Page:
With each one, I would reassess. Sure, it was now acceptable to be a white accountant with two full sleeves. But I am a black woman: anything I give them to use against me they will. I went back and forth, kept getting them in places that could still work on my wedding day, even though I haven’t believed in marriage since operating a tattoo shop was still illegal. I postponed my giant Faberge egg half-sleeve until my 30th birthday “just to be sure.” Inside I knew I was echoing the voices of many herbs whose trepidation I hadn’t yet shed. And anyway, people feel too comfortable commenting on your tattoos and overall decisions casually in conversation. (I’ve heard every doggy-style and freak joke known to man because I have a crawling ”crack” baby under my collarbone—somehow people still don’t know who Keith Haring was.)
Last year I woke up with an itch and finally got one I’d decided on a couple years before. It was taken from the Golfwang photo book: “They are Them. We are Us. Fuck Them All.” The phrase inspired me but really, I wanted to get the word FUCK tattooed on my body. Though it was in a spot that would be missed I would know it was there and that was enough—it would be mine, my therapy and my choice. Every anxiety attack I ever had and still have when the needle starts buzzing is for me. It isn’t sadistic or sexual; it’s the most zen meditation I could get. It’s a little win every time that I still haven’t cried or ever made them stop for rest. That I thought about something and then made it happen permanently. It is my favorite gift to myself, something I do for my own amusement and my own distinction.
People are liberal with the idea of tattoos, now, but still conservative with the content. They question the decision that made you get it, opine about your choice, judge whether your story sounds “worth it.” It’s a chance to flex moral authority and give their unwanted misogynist thoughts about the depreciated value of women with tattoos—or the Serena-level backhand of fearing profanity, delineating acceptable boundary for protest. (And it comes equally from both sides, though it’s always sad to hear women repeat oppressive things.) People who like to question your tattoos impose every “value” they have on you, as if the thing’s not already etched into your dermis and for all intents and purposes irreversible. People will remind you that you are black and you’re just giving them more to use against you. That you’re a woman and have to be a “grandmother someday”.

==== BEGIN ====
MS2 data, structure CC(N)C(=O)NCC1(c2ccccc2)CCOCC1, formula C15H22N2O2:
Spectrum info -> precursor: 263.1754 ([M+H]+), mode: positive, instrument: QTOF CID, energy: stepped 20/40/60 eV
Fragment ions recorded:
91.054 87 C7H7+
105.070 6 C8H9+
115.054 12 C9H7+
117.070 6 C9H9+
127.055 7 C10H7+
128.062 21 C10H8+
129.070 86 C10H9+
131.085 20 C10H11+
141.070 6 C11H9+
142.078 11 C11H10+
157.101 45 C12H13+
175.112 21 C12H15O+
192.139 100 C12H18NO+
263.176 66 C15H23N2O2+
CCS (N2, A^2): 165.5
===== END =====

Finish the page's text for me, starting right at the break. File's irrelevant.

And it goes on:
I wanted the word FUCK so they wouldn’t be surprised when I said something like “What the fuck makes you think I care?” I wanted it to be a personal “Stop it five!” sign. “Fuck Them All,” because my chances of dying in the streets didn’t change based on this decision. Literally nobody else was affected except for me. However, within this ignorant judgment was some freedom. I knew the very image of the word would probably make them think: “That woman is probably not trying to have this conversation, she might rip my head off.” It was only and deliberately anti-social to those who felt that the tattoos were for them—their first mistake. I wasn’t “pissed off,” really. I just wanted my rights, my individuality. My story is my own responsibility.
I can be convinced to get almost any tattoo at any time, because the story is the point. The day after To Pimp A Butterfly dropped, I got “Every nigga is a star” inked across my forearm. My white artist knew better than to fight me. Another artist in the shop, who was black, expressed a bit of anger. “Don’t do that,” he admonished. “They already hang that title over our heads.”
Exactly, I said, And they don’t own me. Nor do my parents, the church, the herbs, nor the corporate world. Nobody does. Even on the day I get “Certified” tattooed along my edges, they never will. I knew what annoying conversations these tattoos would bring, the outrage I would have to yawn through a people once again discuss my body with entitlement.
But that’s not the point. Every time someone black looks at this tattoo and tells me it is absolutely beautiful: that’s the point. When I die, I will not be erased. The story of my life will be etched on my skin and they’ll remember that I lived as a real person and those who sought to quiet me, to quiet us: Fuck Them All.
Judnick Mayard is from Brooklyn, lives in Brooklyn and talks too much on twitter @judnikki.
Images via Judnick Mayard.